I don’t know if you remember that old magician’s trick with the usually three upturned cups and the ball that seems to magically move from cup to cup, and the observer never quite knows where the ball is, or how it got there. In one of our Practitioner classes years ago, a dear friend said, “I play hide the ball with myself all the time, and it frustrates me!” When she said it, I realized I couldn’t imagine a more appropriate way to describe how we keep ourselves from knowing ‘stuff’ that we claim we want to know. Most of us do this, at least sometimes. This is not a criticism. I think it’s an aspect of being human.
I’ve been using this pandemic cloistering period to work on my writing practice in a world-wide community of writers. The way this program is set up, everyone has a page of their own as a place to show their work. It’s a little cumbersome until you get the hang of it (like most things are when they are new), but it’s really not hard to find your own page. I’m watching one of my writing friends do his darnedest to keep himself from writing, and letting himself acknowledge that he actually writes well and beautifully. He’s a smart guy. He’s got a successful day job. And he’s got this other side that’s creative, poetic, profound and astoundingly lyrical in its beauty and depth.
This morning I noticed that he’d written an extraordinary piece of incredibly touching poetry on someone else’s ‘page’, and sheepishly admitted that he didn’t know how to find his own page. We’ve been in this writing program for five months. Twice I’ve offered to zoom with him on his computer to show him how to find his own page. I know of two other people, moderators of the writing program, who have also offered to assist him. Someone even made him a ‘how to’ sheet of directions, and he persists in hiding the ball from himself. I just wanted to cry when I saw his commentary this morning.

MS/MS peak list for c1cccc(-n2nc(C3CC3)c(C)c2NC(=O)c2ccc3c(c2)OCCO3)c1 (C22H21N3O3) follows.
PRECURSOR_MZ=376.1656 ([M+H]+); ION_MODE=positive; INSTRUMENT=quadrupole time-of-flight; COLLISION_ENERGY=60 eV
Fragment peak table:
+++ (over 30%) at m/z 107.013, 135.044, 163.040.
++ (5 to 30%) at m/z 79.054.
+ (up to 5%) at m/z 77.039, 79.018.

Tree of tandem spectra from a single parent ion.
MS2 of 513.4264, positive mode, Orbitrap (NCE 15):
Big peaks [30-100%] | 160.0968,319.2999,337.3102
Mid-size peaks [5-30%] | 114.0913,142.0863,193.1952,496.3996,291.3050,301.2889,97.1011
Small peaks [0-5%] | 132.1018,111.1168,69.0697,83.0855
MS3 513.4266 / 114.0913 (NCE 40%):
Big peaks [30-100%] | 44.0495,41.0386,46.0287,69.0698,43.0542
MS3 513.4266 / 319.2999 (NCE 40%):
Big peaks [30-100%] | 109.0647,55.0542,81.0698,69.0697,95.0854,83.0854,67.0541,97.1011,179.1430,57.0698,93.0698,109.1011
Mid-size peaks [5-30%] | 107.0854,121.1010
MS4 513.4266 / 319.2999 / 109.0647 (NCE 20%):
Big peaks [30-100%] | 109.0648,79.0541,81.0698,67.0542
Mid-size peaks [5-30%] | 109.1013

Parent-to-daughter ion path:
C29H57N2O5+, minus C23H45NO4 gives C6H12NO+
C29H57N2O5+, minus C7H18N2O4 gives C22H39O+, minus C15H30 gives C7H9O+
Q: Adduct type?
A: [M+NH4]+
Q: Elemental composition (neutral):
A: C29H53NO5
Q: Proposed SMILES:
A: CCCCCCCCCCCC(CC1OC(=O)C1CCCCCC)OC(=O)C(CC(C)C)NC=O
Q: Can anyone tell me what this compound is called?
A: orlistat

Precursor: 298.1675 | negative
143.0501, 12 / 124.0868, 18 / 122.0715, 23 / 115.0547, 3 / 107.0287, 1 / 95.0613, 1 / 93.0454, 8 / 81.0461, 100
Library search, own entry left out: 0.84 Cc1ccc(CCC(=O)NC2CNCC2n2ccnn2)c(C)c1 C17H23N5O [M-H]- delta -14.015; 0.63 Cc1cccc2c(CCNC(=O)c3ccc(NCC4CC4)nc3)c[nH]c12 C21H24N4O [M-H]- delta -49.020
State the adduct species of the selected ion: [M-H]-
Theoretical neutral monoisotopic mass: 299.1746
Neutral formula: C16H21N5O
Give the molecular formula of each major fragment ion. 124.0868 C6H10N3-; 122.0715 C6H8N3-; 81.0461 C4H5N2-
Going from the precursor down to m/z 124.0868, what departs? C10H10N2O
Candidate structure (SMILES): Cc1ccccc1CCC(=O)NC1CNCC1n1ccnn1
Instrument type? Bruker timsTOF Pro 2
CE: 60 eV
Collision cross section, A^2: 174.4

If we, or someone else, don’t want to know something, there is nothing that can be done to force them or us to see, and know. It’s not like having a puppy and rubbing their noses in it when we catch them peeing in the house. We don’t learn that way. Once we finally do wake up to the game and see though, and are willing to own our own ability, agency, autonomy, authority, responsibility and power, there’s nothing that stands in our way.
Being part of a world-wide writing community is both exciting and terrifying. I was telling one of my artist friends about it, and she was horrified at the idea of showing her work to others as it was in process, specifically so that other people could comment on it. I told her it was really quite fabulous, because one of the rules of engagement in this group was that commenters were required to be constructive, and kind. Early on when I joined this online writers’ group, I noticed the moderators, quickly and decisively, removed two people who didn’t know how to be constructive and kind.
It serves each of us to have a small group of supportive friends, who we trust and who actually have our best interests in mind and heart, and who will help us see our blind spots. Without that, it’s easy to just keep playing ‘hide the ball’, and we don’t learn and grow.
–Rev Janis Farmer